Weekly Word Watch: delicious, Louis, and #Cuéntalo
On this week’s Word Watch, we to present you another theme for our notable and newsworthy lexemes. We’ll call it ‘(Not so) lost in translation’.
We begin with an incident of international – and translational – proportions.
Kicking off his state visit in Sydney, French President Emmanuel Macron said to Australian Prime Minister Malcolm Turnbull at a press conference: ‘I want to thank you for your welcome, thank you and your delicious wife for your warm welcome’.
What was Macron trying to say about Lucy Turnbull?! That she’s lovely, apparently reaching for the English delicious in lieu of his native French délicieux/délicieuse, which, in this context, intends ‘delightful’.
We can forgive Macron his slip of the tongue. For one, have you tried conducting international relations in a second language? For another, delicious and délicieux share a common root in the Latin delicia, variously used for ‘pleasure’, ‘luxury’, or ‘sweetheart’.
Delicious was first introduced into Middle English via Old French, and originally meant ‘pleasurable’ or ‘enjoyable’. Soon after, it narrowed to refer to tastes and smells that bring delight – but when not applied to those senses, it suggests something far more sensual.
The divergence in sense between the modern French delicieux and English delicious make them faux amis, or ‘false friends’. These are words in two different languages that look and sound alike, often due to a mutual etymology, but have different meanings. They abound in French and English, thanks to the history of the languages, and are seen in other pairs like actuellement/actually (French ‘currently’, English ‘in fact’) and demander/demand (French ‘ask’, English ‘insist’).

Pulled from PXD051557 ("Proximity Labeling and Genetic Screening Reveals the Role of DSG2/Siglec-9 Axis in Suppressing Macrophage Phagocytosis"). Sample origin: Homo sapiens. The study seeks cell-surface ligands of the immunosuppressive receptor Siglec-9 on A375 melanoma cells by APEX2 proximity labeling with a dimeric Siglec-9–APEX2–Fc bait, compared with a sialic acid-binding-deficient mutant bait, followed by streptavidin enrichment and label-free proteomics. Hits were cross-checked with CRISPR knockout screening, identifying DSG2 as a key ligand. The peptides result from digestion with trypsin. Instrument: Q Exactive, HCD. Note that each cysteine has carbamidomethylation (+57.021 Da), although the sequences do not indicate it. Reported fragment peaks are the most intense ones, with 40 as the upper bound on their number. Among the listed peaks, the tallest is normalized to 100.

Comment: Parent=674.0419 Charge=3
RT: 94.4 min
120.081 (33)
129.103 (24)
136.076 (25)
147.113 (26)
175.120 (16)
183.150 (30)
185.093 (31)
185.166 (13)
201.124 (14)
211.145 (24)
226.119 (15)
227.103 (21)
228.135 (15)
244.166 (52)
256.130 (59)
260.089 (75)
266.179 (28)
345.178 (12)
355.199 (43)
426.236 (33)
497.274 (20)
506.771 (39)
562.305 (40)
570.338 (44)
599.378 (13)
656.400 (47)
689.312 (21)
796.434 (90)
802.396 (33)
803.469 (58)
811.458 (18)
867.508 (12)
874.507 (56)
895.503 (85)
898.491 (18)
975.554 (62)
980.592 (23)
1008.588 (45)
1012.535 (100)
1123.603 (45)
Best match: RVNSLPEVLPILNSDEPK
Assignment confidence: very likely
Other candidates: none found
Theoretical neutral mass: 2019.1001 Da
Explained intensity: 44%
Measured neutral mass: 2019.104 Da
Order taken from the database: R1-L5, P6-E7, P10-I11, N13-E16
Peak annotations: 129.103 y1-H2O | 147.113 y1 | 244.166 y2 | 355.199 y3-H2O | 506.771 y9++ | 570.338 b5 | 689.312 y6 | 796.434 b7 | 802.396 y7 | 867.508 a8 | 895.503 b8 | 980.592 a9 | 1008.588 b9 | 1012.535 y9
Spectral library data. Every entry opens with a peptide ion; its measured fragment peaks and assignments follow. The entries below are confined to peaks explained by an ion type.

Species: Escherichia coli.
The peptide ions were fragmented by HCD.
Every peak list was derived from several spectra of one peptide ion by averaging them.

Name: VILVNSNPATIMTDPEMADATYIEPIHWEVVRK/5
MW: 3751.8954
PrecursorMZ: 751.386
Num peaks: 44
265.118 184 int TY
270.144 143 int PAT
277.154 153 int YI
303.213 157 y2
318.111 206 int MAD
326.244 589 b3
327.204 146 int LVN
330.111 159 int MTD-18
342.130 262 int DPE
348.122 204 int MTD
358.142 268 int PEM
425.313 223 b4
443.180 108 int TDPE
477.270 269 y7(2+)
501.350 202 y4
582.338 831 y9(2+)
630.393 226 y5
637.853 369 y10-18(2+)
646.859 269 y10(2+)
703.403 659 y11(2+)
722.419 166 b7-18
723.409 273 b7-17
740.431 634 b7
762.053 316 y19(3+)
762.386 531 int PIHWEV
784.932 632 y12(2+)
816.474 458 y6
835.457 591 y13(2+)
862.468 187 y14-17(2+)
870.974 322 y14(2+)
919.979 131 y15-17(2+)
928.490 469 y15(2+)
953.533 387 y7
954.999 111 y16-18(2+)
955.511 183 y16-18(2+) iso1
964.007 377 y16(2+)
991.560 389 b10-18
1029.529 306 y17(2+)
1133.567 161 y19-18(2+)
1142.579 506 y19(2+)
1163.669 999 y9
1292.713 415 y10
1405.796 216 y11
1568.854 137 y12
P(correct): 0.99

The Turnbulls had fun with Macron’s mistranslation, as we did we word nerds, missing no opportunity for a bit of wordplay:
Translational faux-ami leads to diplomatic faux-pas: Macron calls Turnbull’s wife “delicious,” false friend of the French “delicieux” (“lovely, delightful”) https://t.co/0UPfEaT1VS
— Ben Zimmer (@bgzimmer) May 2, 2018
While we’re on the subject of French and English, let’s move to the name everyone was watching this week: Louis.
The Duke and Duchess of Cambridge, William and Kate, christened their third child Louis just after our last Word Watch went to publication. Betting markets favoured Arthur until last-minute speculation swung the odds to Albert, but Louis Arthur Charles prevailed as the latest royal moniker.
The Duke and Duchess of Cambridge are delighted to announce that they have named their son Louis Arthur Charles.
The baby will be known as His Royal Highness Prince Louis of Cambridge. pic.twitter.com/4DUwsLv5JQ
— Kensington Palace (@KensingtonRoyal) April 27, 2018
Louis, pronounced like loo-ee, nods to one of Prince George’s middle names and honours Prince Philip’s uncle, Lord Louis Mountbatten. Nor does it leave out Prince William himself, fully William Arthur Philip Louis.
Lost in the lineage? Well, the history of the given name Louis requires some disentangling, too.